After talking to that one friend who knows finance or doing a little googling, much of the financial advice seems to point you in one direction — open an IRA. Congrats! You made a significant step forward in your financial journey. Unfortunately, most of this discussion stops short of the next step — Which company offers the best IRA account for your situation? We are in the age of WAY TOO MANY OPTIONS, so of course there are dozens of brokerages offering IRAs. Before you enter this rabbit hole, you may find solace in the fact that choosing any brokerage company results in a net positive for your long term net worth over choosing not to open an IRA (all things otherwise, equal). I needed to add that last assumption to appease the math nerds.
When deciding between brokerages for your IRA, the most important variables can be divided into the following factors:
- The Company
Factor #1: Effort
How lazy are you? Be honest with yourself, because this is an important question in finance. There is no wrong answer. Laziness can be optimal if it prevents you from trying to time the market or gamble with options like some of my Robinhood friends. An increase in investing activity is typically associated with an increase in risk.
Laziness might be a little harsh. The true question is how much time do you want to devote to maintaining your IRA. With the recent advances in machine learning and narrow artificial intelligence, a new hands-off approach to IRAs has become available to the public. Investors now have the option to have their contributions automatically sorted into various funds. You can simply choose the level of risk you desire and with the click (or swipe) of a screen, the brokerage company will allocate your money accordingly. This is a blessing for those who want to spend as little time as possible dealing with their investments. The automation saves time and takes advantage of tax-loss harvesting. However, this approach is not without it’s drawbacks. The investor loses some control over their investment choices and the service will cost more than the standard IRA offerings*.
Factor #2: Cost
Over the last century, expenses for investing have continued to decrease. This includes the noteworthy event in 2013 when Robinhood announced zero-commission trades. This event was the catalyst that lead to most competitors following the same path towards zero-commission trades. While costs have declined, the difference between two funds or two IRA providers can still net a huge difference in your returns. Typically, the cost of an IRA shows up in two different places, the IRA management fee and the cost of the funds. Some brokerages, like Charles Schwab or Fidelity, will not charge an IRA management fee for their standard offering*, but most of their funds have a management expense. The management expense of a fund is noted as the “expense ratio” for the fund. You will see it noted in a fund’s fact sheet or prospectus. Expense ratios range from 0 to 1.5 percent for most funds. This range appears trivial, but the difference between a 0.05 percent fee versus a 1.5 percent can be significant over the long term. In the below visualization, you will see the difference in your account’s value (net of fees) over a 20 year period for various expense ratios. The assumption here is one initial contribution of 10,000 dollars and an annual growth rate of 10 percent for that fund.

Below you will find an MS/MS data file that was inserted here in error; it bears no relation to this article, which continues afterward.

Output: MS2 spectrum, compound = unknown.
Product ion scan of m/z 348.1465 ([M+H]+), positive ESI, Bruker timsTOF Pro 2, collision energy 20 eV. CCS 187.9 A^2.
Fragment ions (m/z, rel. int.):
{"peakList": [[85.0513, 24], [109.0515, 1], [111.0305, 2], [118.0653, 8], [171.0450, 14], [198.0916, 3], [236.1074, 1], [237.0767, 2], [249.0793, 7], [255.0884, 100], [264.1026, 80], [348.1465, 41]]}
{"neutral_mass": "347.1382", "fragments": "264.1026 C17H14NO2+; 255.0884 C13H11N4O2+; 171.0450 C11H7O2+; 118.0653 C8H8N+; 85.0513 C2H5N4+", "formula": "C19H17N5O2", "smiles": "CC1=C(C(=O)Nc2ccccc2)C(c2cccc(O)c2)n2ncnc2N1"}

After 20 years, the difference in your account balance between a 0.05 percent fund versus a 1.5 percent fund is a staggering 15,546 dollars ($66,666 — $51,120). Imagine one day having an extra 15,546 dollars. Now imagine that you contributed more than 10,000 dollars to your IRA over these 20 years. The savings from fees would be MUCH HIGHER than 15,546 dollars. Here is a good mutual fund calculator to compare your returns (net of fees) with various assumptions.
There is one more major cost to worry about when deciding between IRA providers. This cost is not quite as obvious. Some providers, such as Vanguard, have required minimum investments for their mutual funds. Here is a direct statement from Vanguard’s website:
“You can now own lower-cost Admiral Shares for 43 of our index mutual funds for a minimum of just $3,000 each”